Hyundai and Kia must pay $210 million in penalties in a settlement reached with the National Highway Traffic Safety Administration related to recalls of vehicles equipped with Theta II engines. The NHTSA found that the automakers, owned by parent company Hyundai, failed to conduct timely recalls of over 1.6 million vehicles equipped with these engines. The agency says they also didn�t accurately report certain information.
Hyundai�s recalls involved 2015 and 2017 recalls of 2011-2014 Sonata and 2013-2014 Santa Fe Sport vehicles. Hyundai says these recalls addressed manufacturing issues that could lead to bearing wear and engine failure. The NHTSA says Hyundai is subject to a total civil penalty of $140 million which includes a cash penalty of $54 million. The automaker must also make investments of $40 million to improve its safety operations and be subject to a possible deferred payment of $46 million dependent upon Hyundai�s compliance with a NHTSA Consent Order. The investments in its safety operations include building a safety field test and inspection laboratory in the U.S. and implementing new IT systems to better analyze safety data and identify potential safety issues.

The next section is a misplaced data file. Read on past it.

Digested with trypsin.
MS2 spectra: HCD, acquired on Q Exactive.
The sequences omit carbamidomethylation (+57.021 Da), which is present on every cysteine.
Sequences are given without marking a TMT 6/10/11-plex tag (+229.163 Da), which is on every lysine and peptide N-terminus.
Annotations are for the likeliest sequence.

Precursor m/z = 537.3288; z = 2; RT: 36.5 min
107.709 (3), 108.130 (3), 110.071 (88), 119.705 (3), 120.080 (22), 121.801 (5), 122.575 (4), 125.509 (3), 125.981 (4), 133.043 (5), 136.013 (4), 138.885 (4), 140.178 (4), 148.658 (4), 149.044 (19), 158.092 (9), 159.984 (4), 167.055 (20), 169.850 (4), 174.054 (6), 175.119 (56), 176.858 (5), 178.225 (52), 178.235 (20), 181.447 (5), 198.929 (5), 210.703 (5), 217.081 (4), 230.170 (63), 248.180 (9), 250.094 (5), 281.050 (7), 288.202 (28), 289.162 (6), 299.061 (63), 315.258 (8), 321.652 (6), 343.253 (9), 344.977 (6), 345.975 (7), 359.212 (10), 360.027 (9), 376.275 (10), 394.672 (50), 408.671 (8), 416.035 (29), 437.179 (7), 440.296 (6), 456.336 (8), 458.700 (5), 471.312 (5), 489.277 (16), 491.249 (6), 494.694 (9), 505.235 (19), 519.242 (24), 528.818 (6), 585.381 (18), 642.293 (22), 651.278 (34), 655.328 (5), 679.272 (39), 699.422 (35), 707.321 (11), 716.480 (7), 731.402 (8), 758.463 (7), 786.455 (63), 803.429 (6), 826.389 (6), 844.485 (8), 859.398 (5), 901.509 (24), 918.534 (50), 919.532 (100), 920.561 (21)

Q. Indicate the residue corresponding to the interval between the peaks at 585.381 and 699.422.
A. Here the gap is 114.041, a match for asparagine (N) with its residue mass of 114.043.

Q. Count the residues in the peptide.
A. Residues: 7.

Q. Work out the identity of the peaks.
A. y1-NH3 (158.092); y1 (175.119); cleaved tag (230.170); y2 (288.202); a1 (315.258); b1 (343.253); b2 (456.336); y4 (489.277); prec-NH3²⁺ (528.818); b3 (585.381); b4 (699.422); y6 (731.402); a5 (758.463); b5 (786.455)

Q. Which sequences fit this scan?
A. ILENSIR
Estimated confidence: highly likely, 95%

In a statement, Hyundai said:
�Customer safety is our highest priority and we are taking immediate action to enhance our response to potential safety concerns,� said Brian Latouf, chief safety officer, Hyundai Motor North America. �We value a collaborative and cooperative relationship with the U.S. Department of Transportation and NHTSA, and will continue to work closely with the agency to proactively identify and address potential safety issues. We are committed to a best in class U.S. safety office.�
Under the Kia consent order, the company is subject to a total civil penalty of $70 million. This includes an upfront payment of $27 million, an obligation to expend an additional $16 million on specified safety performance measures, and an additional $27 million deferred penalty that may become payable if specified conditions are not satisfied. The Kia consent order is for two years, with an option for NHTSA to extend the order for an additional year if warranted.
Read the entire NHTSA Press Release below:
December 02, 2020